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Want to know how your device performs? Explore the XPRT results database

If you only recently started using the XPRT benchmarks, you may not know about one of the free resources we offer—the XPRT results database. Our results database currently holds more than 3,650 test results from over 150 sources, including global tech press outlets, OEM labs, and independent testers. It serves as a treasure trove of current and historical performance data across all the XPRT benchmarks and hundreds of devices. You can use these results and the results of the same XPRTs on your device to get a sense of how well your device performs.

We update the results database several times a week, adding selected results from our own internal lab testing, reliable media sources, and end-of-test user submissions. (After you run one of the XPRTs, you can choose to submit the results, but don’t worry—this is opt-in. Your results do not automatically appear in the database.) Before adding a result, we also look at any available system information and evaluate whether the score makes sense and is consistent with general expectations.

There are three primary ways that you can explore the XPRT results database.

The first is by visiting the main BenchmarkXPRT results browser, which displays results entries for all of the XPRT benchmarks in chronological order (see the screenshot below). You can filter the results by selecting a benchmark from the drop-down menu. You can also type values, such as a vendor name (e.g., Dell) or the name of a tech publication (e.g., PCWorld) into the free-form filter field. For results we’ve produced in our lab, clicking “PT” in the Source column takes you to a page with additional configuration information for the test system. For sources outside our lab, clicking the source name takes you to the original article or review that contains the result.

The second way to access our published results is by visiting the results page for an individual XPRT benchmark. Start by going to the page of the benchmark that interests you (e.g., CrXPRT.com) , and looking for the blue View Results button. Clicking the button takes you to a page that displays results for only that benchmark. You can use the free-form filter on the page to filter those results, and you can use the Benchmarks drop-down menu to jump to the other individual XPRT results pages.

The third way to view our results database is with the WebXPRT 4 results viewer. The viewer provides an information-packed, interactive tool with which you can explore data from the curated set of WebXPRT 4 results we’ve published on our site. We’ll discuss the features of the WebXPRT 4 results viewer in more detail in a future post.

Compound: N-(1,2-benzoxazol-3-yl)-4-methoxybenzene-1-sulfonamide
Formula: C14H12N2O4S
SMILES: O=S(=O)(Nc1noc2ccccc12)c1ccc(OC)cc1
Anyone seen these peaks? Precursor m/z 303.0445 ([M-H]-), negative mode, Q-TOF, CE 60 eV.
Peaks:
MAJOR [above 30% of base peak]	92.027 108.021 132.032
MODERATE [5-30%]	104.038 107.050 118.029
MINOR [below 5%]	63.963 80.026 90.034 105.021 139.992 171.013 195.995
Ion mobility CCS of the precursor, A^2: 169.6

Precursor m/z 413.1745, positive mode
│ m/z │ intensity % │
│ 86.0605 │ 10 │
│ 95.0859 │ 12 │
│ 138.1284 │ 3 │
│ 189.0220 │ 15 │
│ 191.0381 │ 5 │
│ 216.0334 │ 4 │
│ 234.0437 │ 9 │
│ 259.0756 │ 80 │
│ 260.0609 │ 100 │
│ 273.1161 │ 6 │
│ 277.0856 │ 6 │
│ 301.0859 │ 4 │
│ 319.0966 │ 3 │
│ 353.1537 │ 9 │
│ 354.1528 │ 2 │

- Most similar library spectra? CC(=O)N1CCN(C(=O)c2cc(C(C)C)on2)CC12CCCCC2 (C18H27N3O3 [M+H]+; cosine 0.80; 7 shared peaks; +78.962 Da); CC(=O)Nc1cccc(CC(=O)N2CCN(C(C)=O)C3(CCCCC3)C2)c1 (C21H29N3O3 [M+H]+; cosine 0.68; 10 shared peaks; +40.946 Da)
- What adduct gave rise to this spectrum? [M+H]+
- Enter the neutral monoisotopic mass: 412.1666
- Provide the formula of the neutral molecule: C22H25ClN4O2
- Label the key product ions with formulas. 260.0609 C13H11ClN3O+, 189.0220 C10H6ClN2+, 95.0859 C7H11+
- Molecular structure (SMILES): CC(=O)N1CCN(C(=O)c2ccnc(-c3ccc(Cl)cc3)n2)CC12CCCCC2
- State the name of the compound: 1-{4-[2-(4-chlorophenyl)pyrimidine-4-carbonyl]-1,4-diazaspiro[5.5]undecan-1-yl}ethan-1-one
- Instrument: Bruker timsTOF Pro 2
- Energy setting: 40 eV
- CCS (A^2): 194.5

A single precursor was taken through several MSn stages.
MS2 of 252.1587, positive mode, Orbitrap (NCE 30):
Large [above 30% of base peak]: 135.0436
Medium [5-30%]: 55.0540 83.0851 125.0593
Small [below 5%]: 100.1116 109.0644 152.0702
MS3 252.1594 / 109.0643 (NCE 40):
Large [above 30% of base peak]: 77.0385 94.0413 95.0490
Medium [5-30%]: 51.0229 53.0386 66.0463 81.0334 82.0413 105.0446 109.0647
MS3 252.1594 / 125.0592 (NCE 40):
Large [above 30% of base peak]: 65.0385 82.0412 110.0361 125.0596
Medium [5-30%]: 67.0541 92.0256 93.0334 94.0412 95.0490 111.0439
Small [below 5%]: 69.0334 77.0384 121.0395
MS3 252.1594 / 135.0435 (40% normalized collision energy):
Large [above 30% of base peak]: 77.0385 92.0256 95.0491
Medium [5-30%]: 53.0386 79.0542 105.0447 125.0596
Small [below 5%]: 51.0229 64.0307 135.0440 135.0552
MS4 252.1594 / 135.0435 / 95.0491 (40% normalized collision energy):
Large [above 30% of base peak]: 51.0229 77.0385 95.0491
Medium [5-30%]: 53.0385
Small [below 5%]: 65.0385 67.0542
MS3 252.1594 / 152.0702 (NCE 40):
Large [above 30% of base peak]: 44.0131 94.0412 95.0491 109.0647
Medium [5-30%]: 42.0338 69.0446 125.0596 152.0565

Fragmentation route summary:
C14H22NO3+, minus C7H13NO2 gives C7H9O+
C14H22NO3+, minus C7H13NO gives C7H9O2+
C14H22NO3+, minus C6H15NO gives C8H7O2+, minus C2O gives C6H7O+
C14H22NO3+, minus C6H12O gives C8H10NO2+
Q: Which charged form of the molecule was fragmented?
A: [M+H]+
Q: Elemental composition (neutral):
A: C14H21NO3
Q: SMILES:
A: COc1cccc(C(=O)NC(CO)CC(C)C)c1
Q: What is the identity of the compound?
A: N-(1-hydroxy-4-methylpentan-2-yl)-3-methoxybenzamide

You can use any of these approaches to compare the results of an XPRT on your device with our many published results. We hope you’ll take some time to explore the information in our results database and that it proves to be helpful to you. If you have ideas for new features or suggestions for improvement, we’d love to hear from you!

Justin

WebXPRT in PT reports

We don’t just make WebXPRT—we use it, too. If you normally come straight to BenchmarkXPRT.com or WebXPRT.com, you may not even realize that Principled Technologies (PT) does a lot more than just managing and administering the BenchmarkXPRT Development Community. We’re also the tech world’s leading provider of hands-on testing and related fact-based marketing services. As part of that work, we’re frequent WebXPRT users.

We use the benchmark when we test devices such as Chromebooks, desktops, mobile workstations, and consumer laptops for our clients. (You can see a lot of that work and many of our clients on our public marketing portfolio page.) We run the benchmark for the same reasons that others do—it’s a reliable and easy-to-use tool for measuring how well devices handle web browsing and other web work.

We also sometimes use WebXPRT simply because our clients request it. They request it for the same reason the rest of us like and use it: it’s a great tool. Regardless of job titles and descriptions, most laptop and tablet users surf the web and access web-based applications every day. Because WebXPRT is a browser benchmark, higher scores on it could indicate that a device may provide a superior online experience.

Here are just a few of the recent PT reports that used WebXPRT:

  • In a project for Dell, we compared the performance of a Dell Latitude 7340 Ultralight to that of a 13-inch Apple MacBook Air (2022).
  • In this study for HP, we compared the performance of an HP ZBook Firefly G10, an HP ZBook Power G10, and an HP ZBook Fury G10.